A CLOSE-UP OF THE FIRST EVE
Male and female created he them; and blessed them, and called their name Adam, in the day when they were created. —Genesis 5:2 KJV
Consider the first woman, the bride of Adam. She is magnificent beyond description. She is more breathtaking than most of us have ever imagined. There are characteristics within her that we routinely miss when we read the opening chapters of Genesis. Let's explore some of them now:
She was Adam in another form, for she was taken out of him (Gen. 2:23).
She took Adam's name. According to Genesis 5:2, God called the man and the woman "Adam." After the fall, Adam would name his bride "Eve." But before the fall, she took her husband's name.
She was God's masterpiece. Adam's counterpart was more beautiful than Adam. Interestingly, an artist always makes his masterpiece last. This woman was God's masterpiece, His magnum opus, if you please. She was the pinnacle of His entire creation.
She was utterly devoted to Adam, and Adam was utterly devoted to her. Think about it. There wasn't another available woman in existence from which Adam could choose. He had no other options. She was all he had. Consequently, Adam had eyes for no other woman. His eyes never wandered from her, for there was no other woman to distract him. Likewise, Eve only had eyes for Adam. There wasn't another man in existence for her to love. The utter devotion that each one had for the other was unwavering.
She was uncreated. Eve was not created out of whole cloth. She was fashioned and molded from Adam's own body. She was flesh of his flesh, bone of his bone. Her DNA was identical to that of Adam's. She was by him, to him, and for him. She possessed the genes of her husband.
She was flawless. Adam was created before the fall. He came into existence before sin ever made its appearance. Thus he was perfect. He was innocent and sinless. He had no guilt or shame for anything. He was unplagued by an inferiority complex. What about his dear bride? When God took Eve out of Adam's side, was she not perfect? Was she not flawless? Or did she make her appearance on this earth with a headache of guilt and a soul that throbbed with condemnation? Absolutely not. She was just as perfect as her husband. She had no flaw. Words fail to describe how beautiful Eve must have been. She was breathtaking, pure beyond pure, more beautiful than beauty itself. Like Adam, she was robed with light and crowned with glory (Ps. 8:5). She was the perfect woman.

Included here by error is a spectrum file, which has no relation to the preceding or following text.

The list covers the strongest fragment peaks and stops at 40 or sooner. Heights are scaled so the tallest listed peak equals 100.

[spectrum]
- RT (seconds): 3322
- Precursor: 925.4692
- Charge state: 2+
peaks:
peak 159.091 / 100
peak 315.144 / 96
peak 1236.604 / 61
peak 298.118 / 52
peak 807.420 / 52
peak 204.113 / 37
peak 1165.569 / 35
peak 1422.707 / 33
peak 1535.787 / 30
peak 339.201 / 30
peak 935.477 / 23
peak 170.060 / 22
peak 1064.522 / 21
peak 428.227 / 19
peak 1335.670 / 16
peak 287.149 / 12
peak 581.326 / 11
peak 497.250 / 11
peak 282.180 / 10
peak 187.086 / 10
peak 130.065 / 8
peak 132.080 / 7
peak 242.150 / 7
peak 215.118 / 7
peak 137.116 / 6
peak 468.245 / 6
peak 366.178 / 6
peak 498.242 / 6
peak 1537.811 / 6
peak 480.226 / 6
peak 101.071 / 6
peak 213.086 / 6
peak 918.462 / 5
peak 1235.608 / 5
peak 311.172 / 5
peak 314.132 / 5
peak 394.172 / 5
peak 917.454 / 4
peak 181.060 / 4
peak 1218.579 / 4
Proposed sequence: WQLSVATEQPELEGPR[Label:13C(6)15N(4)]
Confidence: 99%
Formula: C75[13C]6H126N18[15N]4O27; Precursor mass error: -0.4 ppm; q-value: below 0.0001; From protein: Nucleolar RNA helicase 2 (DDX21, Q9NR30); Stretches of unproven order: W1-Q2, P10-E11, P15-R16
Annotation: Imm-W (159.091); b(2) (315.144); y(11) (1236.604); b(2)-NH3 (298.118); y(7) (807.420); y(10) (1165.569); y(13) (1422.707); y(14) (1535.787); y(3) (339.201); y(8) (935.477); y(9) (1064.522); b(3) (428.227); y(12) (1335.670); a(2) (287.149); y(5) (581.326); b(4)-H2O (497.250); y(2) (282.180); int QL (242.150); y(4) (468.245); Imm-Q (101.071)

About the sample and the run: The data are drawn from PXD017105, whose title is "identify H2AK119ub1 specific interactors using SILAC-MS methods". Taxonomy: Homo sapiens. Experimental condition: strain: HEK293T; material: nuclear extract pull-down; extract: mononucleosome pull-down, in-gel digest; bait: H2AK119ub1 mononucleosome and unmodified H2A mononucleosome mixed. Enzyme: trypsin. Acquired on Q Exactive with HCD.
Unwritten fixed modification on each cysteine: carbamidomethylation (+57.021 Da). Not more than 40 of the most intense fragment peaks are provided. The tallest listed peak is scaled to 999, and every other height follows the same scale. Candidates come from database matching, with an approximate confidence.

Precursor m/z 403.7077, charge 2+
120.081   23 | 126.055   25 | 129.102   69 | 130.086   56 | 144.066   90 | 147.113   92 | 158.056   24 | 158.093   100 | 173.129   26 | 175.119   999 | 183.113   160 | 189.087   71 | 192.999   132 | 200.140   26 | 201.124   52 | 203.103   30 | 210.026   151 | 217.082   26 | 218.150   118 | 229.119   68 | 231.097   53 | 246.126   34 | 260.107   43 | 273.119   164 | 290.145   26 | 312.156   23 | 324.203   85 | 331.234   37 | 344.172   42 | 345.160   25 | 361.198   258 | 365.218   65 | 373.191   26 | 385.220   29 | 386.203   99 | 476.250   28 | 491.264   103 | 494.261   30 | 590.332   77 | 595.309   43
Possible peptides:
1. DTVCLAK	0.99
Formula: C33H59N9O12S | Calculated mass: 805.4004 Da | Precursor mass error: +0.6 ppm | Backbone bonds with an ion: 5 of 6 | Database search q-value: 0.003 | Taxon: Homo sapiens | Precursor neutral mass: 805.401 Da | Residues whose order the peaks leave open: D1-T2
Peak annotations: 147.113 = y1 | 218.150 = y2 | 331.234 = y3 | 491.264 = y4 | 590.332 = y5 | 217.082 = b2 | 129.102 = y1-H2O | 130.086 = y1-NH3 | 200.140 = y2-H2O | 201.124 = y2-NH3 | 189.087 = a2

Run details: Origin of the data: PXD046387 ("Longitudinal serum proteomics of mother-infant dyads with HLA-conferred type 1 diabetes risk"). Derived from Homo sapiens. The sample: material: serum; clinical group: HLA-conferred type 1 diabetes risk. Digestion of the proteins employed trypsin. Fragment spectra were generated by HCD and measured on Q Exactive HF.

She was Adam's body. She came out of his side. She was taken from his own anatomy. Therefore, she possessed the same life as Adam. She was inseparable from him, yet different.
Adam was the source of Eve's life. Adam was the basis for her existence. Eve could only exist because a part of Adam was in her. Without Adam, she had no existence.
She was made wholly for Adam. God created Adam with a desire to unleash his passion. He desired to love and be loved. Eve was the answer to that desire.
She was always in him. She preexisted in Adam before she made her appearance on earth. Adam roamed this earth with a girl hidden inside of him. His body constituted the womb from which she would one day come forth.
She was the increase of Adam. When she came out of his side, Adam was increased. When she was formed, Adam was enlarged. When she was built, Adam multiplied. Ultimately, she would bear children to Adam and fill the earth with his image.
She was interdependent upon Adam. God pulled her out of Adam's pleura, his side. God "split the Adam," and took out of him the kinder, gentler part, thus making the woman his "better half." Together, they bore the complete image of God.
She was Adam's glory. In 1 Corinthians 11:7, Paul says, "The woman is the glory of the man." This means that Eve reflected Adam. The woman was the glorious expression of the man. When you saw her, you saw him.
Excerpted from FROM ETERNITY TO HERE by Frank Viola. Copyright © 2009 FRANK VIOLA. Excerpted by permission of David C. Cook.
All rights reserved. No part of this excerpt may be reproduced or reprinted without permission in writing from the publisher.